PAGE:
Read More

AMMC Partners with Creative Nassau to host Bahamian History Workshop

Natalie Willis

Each summer, the Antiquities Monuments and Museum Corporation (AMMC) welcomes high-school aged and college freshman students to its doors for 4 weeks of exposure to the various sites under the Corporation’s belt. At the end of the 2017program, a full one-day Bahamian History workshop session was put on to educate the summer attendees on select aspects of Bahamian Culture and Heritage.  The workshop participants had the chance to learn about topics ranging from Migration to The Bahamas to cooking like Grandma in the Kitchen.

Read More

Finding Home: A solo exhibition of work by Jodi Minnis.

Natalie Willis

By Natalie Willis.  A lonely husk of a seed floats across the oceans, from either India or Southeast Asia– we aren’t quite sure which–and finds itself in various locales across that lateral band of the planet we call the tropics. This foreign species found itself here, rooted itself, and has become for us an integral part of the way we view our landscape as Bahamians, as a Caribbean nation, and as a “tropical paradise.” But how? And what does it mean to have the coconut palm be a symbol of us as a nation, as part of the region, when it is not native to our limestone isles? This is what Jodi Minnis investigates in her new solo show, “Home|Home” on display at the D’Aguilar Art Foundation (DAF) through August 15th. 

Read More

Women's Wednesdays: Group Discussion- Women & Sex

Holly Bynoe

#WomensWednesdays intentionally centers and prioritizes women and girls, and is open to the public through in-person events, livestreams, and social media activity. It is a collaborative effort of Equality Bahamas and the National Art Gallery of The Bahamas to create a safe space for knowledge-building, idea-sharing, critical dialogue, and movement-building.

Read More

Gendered norms and deconstruction: The body, the image and the ability to speak out for self.

Natalie Willis

By Dr Ian Bethell-Bennett.As The Bahamas moves into a new administration, 50 years of Majority Rule and over 40 years of independence have done little to remove the boundaries around free expression and positive self-imaging.  Basking in its Victorian properness, as long as it is useful, the tourist destination boasts a particular image of Caribbeanness that is acceptable and palatable to the population because they have been taught to accept it.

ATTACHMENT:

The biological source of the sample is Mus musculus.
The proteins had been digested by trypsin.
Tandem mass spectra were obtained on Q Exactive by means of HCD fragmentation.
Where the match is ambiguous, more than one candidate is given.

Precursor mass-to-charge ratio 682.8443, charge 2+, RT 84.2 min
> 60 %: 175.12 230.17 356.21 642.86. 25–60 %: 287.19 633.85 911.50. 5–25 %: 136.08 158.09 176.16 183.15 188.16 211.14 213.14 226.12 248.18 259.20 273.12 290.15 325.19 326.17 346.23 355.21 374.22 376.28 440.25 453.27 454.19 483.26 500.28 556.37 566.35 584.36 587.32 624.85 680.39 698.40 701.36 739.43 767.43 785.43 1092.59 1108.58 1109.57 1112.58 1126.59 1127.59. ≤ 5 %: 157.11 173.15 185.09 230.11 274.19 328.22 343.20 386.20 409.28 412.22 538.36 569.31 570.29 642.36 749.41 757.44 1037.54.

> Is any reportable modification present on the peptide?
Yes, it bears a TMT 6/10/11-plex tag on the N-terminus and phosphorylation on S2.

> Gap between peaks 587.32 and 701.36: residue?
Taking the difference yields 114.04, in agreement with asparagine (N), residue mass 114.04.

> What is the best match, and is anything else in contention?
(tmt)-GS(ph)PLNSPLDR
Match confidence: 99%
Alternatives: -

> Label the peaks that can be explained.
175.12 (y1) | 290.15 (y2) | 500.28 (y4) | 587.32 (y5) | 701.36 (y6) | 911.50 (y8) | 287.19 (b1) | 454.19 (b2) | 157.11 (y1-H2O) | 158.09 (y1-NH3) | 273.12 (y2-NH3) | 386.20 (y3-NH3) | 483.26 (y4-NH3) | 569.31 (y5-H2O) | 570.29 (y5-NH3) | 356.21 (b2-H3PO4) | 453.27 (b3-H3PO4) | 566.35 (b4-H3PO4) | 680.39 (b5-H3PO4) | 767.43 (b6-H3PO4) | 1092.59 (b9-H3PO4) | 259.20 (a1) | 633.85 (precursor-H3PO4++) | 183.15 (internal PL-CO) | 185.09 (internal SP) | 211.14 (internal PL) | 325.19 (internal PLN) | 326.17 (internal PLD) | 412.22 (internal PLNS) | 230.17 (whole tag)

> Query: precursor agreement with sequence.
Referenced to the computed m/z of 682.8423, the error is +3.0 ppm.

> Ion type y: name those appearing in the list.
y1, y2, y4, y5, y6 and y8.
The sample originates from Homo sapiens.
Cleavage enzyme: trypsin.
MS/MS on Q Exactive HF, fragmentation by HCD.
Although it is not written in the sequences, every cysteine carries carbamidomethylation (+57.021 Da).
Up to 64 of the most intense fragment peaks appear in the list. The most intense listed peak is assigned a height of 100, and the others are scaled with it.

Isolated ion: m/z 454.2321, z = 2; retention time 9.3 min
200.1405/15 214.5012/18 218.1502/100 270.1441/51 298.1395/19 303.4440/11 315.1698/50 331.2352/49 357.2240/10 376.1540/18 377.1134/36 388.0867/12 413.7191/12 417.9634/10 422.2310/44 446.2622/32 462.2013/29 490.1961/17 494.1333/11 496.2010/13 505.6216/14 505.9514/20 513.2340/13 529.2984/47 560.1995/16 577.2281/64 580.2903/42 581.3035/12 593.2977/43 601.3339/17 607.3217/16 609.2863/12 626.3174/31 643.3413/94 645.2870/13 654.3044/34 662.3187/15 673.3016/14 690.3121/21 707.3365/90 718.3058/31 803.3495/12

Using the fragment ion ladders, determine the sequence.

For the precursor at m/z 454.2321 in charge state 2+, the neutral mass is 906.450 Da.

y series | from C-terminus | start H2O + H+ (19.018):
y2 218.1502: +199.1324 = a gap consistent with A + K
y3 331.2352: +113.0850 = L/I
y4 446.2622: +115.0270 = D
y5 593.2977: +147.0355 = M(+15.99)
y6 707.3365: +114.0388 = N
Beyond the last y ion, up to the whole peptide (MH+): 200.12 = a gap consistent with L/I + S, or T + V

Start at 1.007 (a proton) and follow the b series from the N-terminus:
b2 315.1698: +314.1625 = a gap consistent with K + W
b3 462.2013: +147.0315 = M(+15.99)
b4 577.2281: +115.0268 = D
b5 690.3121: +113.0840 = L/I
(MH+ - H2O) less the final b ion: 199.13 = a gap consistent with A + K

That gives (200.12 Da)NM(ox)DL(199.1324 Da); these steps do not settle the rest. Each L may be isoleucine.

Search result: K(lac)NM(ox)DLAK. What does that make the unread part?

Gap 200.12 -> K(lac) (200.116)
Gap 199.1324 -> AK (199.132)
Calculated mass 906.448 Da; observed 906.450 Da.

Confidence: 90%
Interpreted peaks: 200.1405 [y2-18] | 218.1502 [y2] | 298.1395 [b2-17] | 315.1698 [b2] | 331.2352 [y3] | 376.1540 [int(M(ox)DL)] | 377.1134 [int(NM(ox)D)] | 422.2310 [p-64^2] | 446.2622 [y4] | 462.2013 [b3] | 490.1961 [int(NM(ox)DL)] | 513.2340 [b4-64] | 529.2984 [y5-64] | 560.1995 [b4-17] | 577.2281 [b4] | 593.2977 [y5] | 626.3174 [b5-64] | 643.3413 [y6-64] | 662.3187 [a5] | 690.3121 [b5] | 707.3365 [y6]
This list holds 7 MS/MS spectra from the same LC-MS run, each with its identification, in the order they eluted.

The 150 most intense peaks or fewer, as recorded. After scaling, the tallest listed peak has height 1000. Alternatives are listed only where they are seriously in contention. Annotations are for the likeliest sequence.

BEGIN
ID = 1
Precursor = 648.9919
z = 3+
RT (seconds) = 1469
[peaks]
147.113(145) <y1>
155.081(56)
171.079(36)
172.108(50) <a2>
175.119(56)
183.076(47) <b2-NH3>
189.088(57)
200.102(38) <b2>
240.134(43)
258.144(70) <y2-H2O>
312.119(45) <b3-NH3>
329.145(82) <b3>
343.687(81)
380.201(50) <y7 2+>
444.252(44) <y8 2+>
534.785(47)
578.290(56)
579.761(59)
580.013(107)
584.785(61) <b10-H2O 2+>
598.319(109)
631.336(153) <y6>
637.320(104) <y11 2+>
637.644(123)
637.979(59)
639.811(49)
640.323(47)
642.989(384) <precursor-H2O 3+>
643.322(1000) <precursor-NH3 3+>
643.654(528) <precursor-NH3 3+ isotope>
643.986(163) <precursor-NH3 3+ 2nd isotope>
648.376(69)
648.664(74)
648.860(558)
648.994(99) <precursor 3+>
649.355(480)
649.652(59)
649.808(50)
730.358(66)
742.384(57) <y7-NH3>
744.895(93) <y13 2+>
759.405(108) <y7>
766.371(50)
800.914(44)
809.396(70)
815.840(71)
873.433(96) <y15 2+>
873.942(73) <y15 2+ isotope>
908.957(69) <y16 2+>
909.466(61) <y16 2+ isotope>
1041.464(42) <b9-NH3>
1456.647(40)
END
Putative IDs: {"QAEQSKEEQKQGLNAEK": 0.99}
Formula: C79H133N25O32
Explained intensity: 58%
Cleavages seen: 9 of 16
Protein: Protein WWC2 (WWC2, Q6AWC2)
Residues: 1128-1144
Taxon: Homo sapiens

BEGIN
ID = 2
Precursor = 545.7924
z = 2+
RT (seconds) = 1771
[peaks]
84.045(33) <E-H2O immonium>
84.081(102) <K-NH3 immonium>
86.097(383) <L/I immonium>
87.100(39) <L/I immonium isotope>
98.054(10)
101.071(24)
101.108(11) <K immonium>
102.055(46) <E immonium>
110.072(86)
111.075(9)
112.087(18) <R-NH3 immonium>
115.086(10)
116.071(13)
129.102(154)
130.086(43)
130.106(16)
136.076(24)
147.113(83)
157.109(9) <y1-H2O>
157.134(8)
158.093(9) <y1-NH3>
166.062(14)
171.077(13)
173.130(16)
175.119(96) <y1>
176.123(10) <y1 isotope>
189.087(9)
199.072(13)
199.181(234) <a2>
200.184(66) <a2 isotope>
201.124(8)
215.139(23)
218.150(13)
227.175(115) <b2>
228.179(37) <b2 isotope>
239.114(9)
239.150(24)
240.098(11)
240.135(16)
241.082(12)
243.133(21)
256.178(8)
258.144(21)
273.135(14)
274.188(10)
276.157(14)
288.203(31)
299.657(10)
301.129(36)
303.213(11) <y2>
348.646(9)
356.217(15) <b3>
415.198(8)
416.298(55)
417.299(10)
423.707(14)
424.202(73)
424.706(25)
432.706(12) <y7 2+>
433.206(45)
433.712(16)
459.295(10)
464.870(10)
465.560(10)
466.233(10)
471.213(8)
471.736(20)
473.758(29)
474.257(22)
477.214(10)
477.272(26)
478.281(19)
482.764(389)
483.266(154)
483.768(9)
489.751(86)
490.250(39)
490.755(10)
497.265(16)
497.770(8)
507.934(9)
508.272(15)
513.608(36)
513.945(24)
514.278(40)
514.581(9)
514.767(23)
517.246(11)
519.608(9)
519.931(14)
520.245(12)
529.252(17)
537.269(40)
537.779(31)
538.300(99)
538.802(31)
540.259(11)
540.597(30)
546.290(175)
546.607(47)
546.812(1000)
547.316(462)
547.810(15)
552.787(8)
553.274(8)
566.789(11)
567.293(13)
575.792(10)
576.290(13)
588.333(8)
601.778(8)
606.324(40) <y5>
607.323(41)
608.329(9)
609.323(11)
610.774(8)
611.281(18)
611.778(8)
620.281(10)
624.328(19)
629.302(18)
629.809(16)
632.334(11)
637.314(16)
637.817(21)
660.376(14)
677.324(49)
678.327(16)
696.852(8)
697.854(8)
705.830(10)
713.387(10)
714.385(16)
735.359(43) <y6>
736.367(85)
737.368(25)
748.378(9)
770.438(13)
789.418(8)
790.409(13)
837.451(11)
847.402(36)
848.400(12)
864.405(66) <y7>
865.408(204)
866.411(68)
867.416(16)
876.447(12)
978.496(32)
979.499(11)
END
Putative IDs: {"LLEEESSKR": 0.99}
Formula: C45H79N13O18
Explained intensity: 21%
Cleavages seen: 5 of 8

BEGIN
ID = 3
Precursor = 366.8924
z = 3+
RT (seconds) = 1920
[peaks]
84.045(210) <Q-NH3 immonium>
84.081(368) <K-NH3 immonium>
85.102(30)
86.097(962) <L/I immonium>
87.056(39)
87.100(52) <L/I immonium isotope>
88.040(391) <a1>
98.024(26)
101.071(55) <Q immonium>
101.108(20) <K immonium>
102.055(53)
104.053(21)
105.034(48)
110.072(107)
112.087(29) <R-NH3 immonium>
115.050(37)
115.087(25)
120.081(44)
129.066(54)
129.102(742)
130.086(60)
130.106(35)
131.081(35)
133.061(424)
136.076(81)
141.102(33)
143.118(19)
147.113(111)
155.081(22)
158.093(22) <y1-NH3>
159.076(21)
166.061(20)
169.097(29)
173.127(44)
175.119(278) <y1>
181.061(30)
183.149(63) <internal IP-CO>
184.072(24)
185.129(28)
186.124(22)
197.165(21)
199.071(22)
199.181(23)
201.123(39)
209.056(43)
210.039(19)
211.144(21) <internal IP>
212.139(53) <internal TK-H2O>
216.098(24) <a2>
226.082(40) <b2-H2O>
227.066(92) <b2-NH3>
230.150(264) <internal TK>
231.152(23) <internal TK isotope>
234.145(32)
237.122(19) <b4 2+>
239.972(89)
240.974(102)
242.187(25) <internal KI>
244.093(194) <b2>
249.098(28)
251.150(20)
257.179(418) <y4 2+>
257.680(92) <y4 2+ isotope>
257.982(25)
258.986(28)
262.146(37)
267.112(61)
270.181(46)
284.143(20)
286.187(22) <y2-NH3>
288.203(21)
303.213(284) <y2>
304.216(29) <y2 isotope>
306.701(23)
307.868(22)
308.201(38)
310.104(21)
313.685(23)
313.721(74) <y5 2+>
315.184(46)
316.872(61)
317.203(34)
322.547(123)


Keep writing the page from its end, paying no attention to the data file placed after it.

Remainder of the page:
Read More

Reporting From Rome: The Care in Curating

Natalie Willis

By Natalie Willis. Three weeks of Italian summer and being surrounded by art professionals sounds like a dream, and in many ways, of course, it is. From the “shallow” things—like eating gelato for breakfast (which, I’ll have you know, is entirely civilised)—to the deeper stuff, of discussing intense readings around the purpose and history of curatorial practice and being able to view Caravaggio paintings in resplendent old buildings, the Goldsmiths ‘Curating The Contemporary’ summer art intensive, hosted at the British School at Rome, was an education, and in ways I had not anticipated. I was supported by the Charitable Arts Foundation as well as The National Art Gallery of The Bahamas to embark on this journey of professional development that would prove to also be one of intense personal development

Read More

Studio Visit: Jessica Colebrooke "Crafting a Sustainable Future for Ceramics"

Natalie Willis

By Keisha Oliver. Five days a week, you’ll find Bahamian ceramicist Jessica Colebrooke in her Nassau studio, which is tucked away behind her home in the Gleniston Park community. 19 years ago, Colebrooke started out in a 10 x 10ft room with a sheet of plywood on two crates and a small kiln. Today she owns and manages “Jessica’s Tileworks Studio,” one of the leading ceramics and tile manufacturers in The Bahamas.  As a mother, wife, educator, artist and entrepreneur, Colebrooke has committed her life and work to supporting and nurturing a culture of creativity. 

Read More

Gender and the Dream: Confronting Stereotypes in Black masculinity.

Natalie Willis

By Dr Ian Bethell-Bennett

The dream sold is of young men being told that they are prosperous, only to realise that they are imprisoned in a tangled web of failure or underachievement.  Young men from the inner city, once the thriving home of Blacks–forced by segregation and reduced circumstances to live in particular parts of town–is cast as the worst place in the country, a place that only produces criminals. 

Read More

From the Collection: “Let Us Prey” (1984-86) by Dave Smith

Natalie Willis

By Natalie Willis. The title is undoubtedly provocative given the Bahamian bent toward Christianity, but “Let Us Prey” (1984-86) is, quite literally, a gift. Donated by Dave Smith in 2007, the work is at once an act of good faith, while simultaneously critical of bad. It’s another painting from the National Collection that we have given some gentle care to and put on display for the current Permanent Exhibition, “Revisiting An Eye For The Tropics,” and fits into the theme of the Bahamian Everyday that works within this exhibition.

Read More